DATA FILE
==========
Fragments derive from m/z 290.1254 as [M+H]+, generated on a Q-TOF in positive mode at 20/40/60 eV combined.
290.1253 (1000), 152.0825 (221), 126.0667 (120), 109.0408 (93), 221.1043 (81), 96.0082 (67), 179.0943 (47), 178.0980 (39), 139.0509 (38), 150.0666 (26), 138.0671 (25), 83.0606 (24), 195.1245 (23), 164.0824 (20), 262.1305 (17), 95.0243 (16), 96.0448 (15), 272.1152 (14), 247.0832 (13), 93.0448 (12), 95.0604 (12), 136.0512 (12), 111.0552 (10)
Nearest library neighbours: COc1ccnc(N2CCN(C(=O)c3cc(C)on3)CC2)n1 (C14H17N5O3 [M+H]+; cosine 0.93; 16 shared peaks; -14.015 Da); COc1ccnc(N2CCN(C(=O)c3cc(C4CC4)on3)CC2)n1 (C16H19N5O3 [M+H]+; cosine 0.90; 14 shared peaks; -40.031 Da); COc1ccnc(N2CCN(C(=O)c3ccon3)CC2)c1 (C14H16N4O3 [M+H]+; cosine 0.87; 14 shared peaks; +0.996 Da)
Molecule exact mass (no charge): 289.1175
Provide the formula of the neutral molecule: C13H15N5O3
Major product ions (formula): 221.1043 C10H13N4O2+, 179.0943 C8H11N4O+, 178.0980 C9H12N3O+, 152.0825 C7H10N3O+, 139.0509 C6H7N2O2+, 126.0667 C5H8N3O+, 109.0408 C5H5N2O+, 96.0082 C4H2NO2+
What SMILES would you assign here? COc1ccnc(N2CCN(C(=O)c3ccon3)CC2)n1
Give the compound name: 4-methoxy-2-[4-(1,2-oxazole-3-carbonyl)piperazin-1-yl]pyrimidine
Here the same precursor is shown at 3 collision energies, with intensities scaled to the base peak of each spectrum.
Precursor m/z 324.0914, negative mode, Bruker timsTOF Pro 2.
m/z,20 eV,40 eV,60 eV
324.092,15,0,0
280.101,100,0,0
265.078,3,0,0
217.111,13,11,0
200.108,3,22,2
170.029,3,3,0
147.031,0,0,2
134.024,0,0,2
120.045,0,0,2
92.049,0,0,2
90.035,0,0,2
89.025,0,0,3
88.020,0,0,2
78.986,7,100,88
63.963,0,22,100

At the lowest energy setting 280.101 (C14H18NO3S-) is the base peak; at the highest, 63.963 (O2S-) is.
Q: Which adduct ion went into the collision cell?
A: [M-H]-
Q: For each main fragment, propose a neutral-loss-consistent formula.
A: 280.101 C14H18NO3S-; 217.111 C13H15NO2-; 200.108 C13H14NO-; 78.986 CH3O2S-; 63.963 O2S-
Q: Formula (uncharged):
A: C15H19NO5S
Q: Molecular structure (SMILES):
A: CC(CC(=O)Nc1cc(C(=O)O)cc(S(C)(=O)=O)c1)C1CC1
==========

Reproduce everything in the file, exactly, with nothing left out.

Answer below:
Fragments derive from m/z 290.1254 as [M+H]+, generated on a Q-TOF in positive mode at 20/40/60 eV combined.
290.1253 (1000), 152.0825 (221), 126.0667 (120), 109.0408 (93), 221.1043 (81), 96.0082 (67), 179.0943 (47), 178.0980 (39), 139.0509 (38), 150.0666 (26), 138.0671 (25), 83.0606 (24), 195.1245 (23), 164.0824 (20), 262.1305 (17), 95.0243 (16), 96.0448 (15), 272.1152 (14), 247.0832 (13), 93.0448 (12), 95.0604 (12), 136.0512 (12), 111.0552 (10)
Nearest library neighbours: COc1ccnc(N2CCN(C(=O)c3cc(C)on3)CC2)n1 (C14H17N5O3 [M+H]+; cosine 0.93; 16 shared peaks; -14.015 Da); COc1ccnc(N2CCN(C(=O)c3cc(C4CC4)on3)CC2)n1 (C16H19N5O3 [M+H]+; cosine 0.90; 14 shared peaks; -40.031 Da); COc1ccnc(N2CCN(C(=O)c3ccon3)CC2)c1 (C14H16N4O3 [M+H]+; cosine 0.87; 14 shared peaks; +0.996 Da)
Molecule exact mass (no charge): 289.1175
Provide the formula of the neutral molecule: C13H15N5O3
Major product ions (formula): 221.1043 C10H13N4O2+, 179.0943 C8H11N4O+, 178.0980 C9H12N3O+, 152.0825 C7H10N3O+, 139.0509 C6H7N2O2+, 126.0667 C5H8N3O+, 109.0408 C5H5N2O+, 96.0082 C4H2NO2+
What SMILES would you assign here? COc1ccnc(N2CCN(C(=O)c3ccon3)CC2)n1
Give the compound name: 4-methoxy-2-[4-(1,2-oxazole-3-carbonyl)piperazin-1-yl]pyrimidine
Here the same precursor is shown at 3 collision energies, with intensities scaled to the base peak of each spectrum.
Precursor m/z 324.0914, negative mode, Bruker timsTOF Pro 2.
m/z,20 eV,40 eV,60 eV
324.092,15,0,0
280.101,100,0,0
265.078,3,0,0
217.111,13,11,0
200.108,3,22,2
170.029,3,3,0
147.031,0,0,2
134.024,0,0,2
120.045,0,0,2
92.049,0,0,2
90.035,0,0,2
89.025,0,0,3
88.020,0,0,2
78.986,7,100,88
63.963,0,22,100

At the lowest energy setting 280.101 (C14H18NO3S-) is the base peak; at the highest, 63.963 (O2S-) is.
Q: Which adduct ion went into the collision cell?
A: [M-H]-
Q: For each main fragment, propose a neutral-loss-consistent formula.
A: 280.101 C14H18NO3S-; 217.111 C13H15NO2-; 200.108 C13H14NO-; 78.986 CH3O2S-; 63.963 O2S-
Q: Formula (uncharged):
A: C15H19NO5S
Q: Molecular structure (SMILES):
A: CC(CC(=O)Nc1cc(C(=O)O)cc(S(C)(=O)=O)c1)C1CC1